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Killexams : SCO CERTIFICATION download - BingNews Search results Killexams : SCO CERTIFICATION download - BingNews Killexams : SCO reaches a historical starting point No result found, try new keyword!JIN DING/CHINA DAILY The document adopted by the Shanghai Cooperation Organization at its 20th summit reads: «Today the Shanghai Cooperation Organization has firmly established itself as an ... Thu, 06 Oct 2022 08:01:00 -0500 en-US text/html Killexams : Creating a bridge between SCO, G20

It is a busy season on Raisina Hill as India assumes stewardship of the Shanghai Cooperation Organisation (SCO) and takes charge of the Group of Twenty (G20) in December. Leading these two plurilateral groups will be complex and challenging. The groupings have divergent goals, purposes, and memberships even as they grapple with Covid-19’s disruptive impact on the global economy and conflicts during and after the pandemic. India will need to ensure that the concerns of developing countries are not relegated to the margins by the European conflict.

At the heart of the endeavour lies the challenge of dialogue and conversations with all, even as a subset of like-minded countries invest in frameworks that respond to decadal objectives. “Talk to all and work more with some” will have to be India’s mantra for 2023 as it has a rare opportunity to make two distinct agendas align with its own.

At SCO, China’s dominant position is inescapable, and it overwhelms the preferences and perspectives of others. Here, India and Russia may share a common imperative to balance China and make SCO focus on a broader policy and development agenda. As Prime Minister (PM) Narendra Modi pointed out during the SCO summit last month, this is not the time for war. Moving away from conflict to attend to the frailties of the economy may be beneficial for SCO and less contentious too. Many in the group are uncomfortable with the Russia-Ukraine conflict and would rather see this group focus on the development and human challenges the region is saddled with. India will have to reset the playing board skillfully. If China is playing “go”, and Russia is playing “roulette”, New Delhi will need to play smart chess.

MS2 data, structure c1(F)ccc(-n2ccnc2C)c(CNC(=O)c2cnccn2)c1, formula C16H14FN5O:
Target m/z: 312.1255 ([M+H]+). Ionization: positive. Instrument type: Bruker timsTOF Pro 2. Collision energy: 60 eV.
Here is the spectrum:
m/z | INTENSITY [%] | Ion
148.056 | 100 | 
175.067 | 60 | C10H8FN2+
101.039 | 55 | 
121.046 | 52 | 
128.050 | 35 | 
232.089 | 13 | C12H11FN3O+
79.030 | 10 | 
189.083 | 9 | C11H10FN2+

However, the nature of SCO and its purpose will ensure that politics takes centre-stage. In Samarkand, the Indian PM showed the way. Niceties need to be dropped, and hard questions must be posed, including on sovereignty, the expansionist tendencies of some countries, including China, and terrorism emanating from Pakistan.

Simultaneously, India must inject its growth imperative around technology, sustainability and green transitions into discussions and state its concerns over cyber security, online malfeasance, and white elephant infrastructure projects, among others. At SCO, India would do well to initiate debates on these issues, irrespective of the outcomes, and create space for discussions that may not have Beijing’s blessings.